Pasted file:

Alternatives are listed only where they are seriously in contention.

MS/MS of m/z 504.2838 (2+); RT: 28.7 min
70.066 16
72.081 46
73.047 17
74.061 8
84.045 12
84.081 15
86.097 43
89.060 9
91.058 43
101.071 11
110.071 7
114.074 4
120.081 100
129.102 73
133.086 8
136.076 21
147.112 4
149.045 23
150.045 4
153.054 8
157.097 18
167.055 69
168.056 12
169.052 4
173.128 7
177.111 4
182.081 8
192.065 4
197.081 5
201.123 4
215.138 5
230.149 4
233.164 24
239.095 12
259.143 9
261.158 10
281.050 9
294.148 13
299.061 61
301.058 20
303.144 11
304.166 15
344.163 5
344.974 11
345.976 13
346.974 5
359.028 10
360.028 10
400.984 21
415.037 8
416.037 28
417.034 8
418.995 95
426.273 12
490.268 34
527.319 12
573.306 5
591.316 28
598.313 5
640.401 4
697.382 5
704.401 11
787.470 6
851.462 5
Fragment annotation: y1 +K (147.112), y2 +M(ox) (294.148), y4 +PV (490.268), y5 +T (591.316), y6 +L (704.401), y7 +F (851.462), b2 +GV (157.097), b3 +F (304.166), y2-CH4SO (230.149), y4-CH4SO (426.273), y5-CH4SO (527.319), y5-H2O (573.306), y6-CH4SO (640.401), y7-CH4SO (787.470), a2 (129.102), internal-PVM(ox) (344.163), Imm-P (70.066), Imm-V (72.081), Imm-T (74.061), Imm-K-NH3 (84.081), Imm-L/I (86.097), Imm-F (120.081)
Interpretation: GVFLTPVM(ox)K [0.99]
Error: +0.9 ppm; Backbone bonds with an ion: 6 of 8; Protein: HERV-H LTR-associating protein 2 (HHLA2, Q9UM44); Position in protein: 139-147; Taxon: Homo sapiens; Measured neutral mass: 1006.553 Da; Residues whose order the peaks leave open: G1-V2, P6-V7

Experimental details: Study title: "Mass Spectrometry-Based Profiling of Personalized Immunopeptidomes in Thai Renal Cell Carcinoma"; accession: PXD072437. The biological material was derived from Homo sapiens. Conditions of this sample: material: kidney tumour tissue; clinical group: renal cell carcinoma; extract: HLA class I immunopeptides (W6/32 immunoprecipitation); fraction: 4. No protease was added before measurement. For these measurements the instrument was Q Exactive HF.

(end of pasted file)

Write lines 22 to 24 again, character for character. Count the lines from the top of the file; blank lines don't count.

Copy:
153.054 8
157.097 18
167.055 69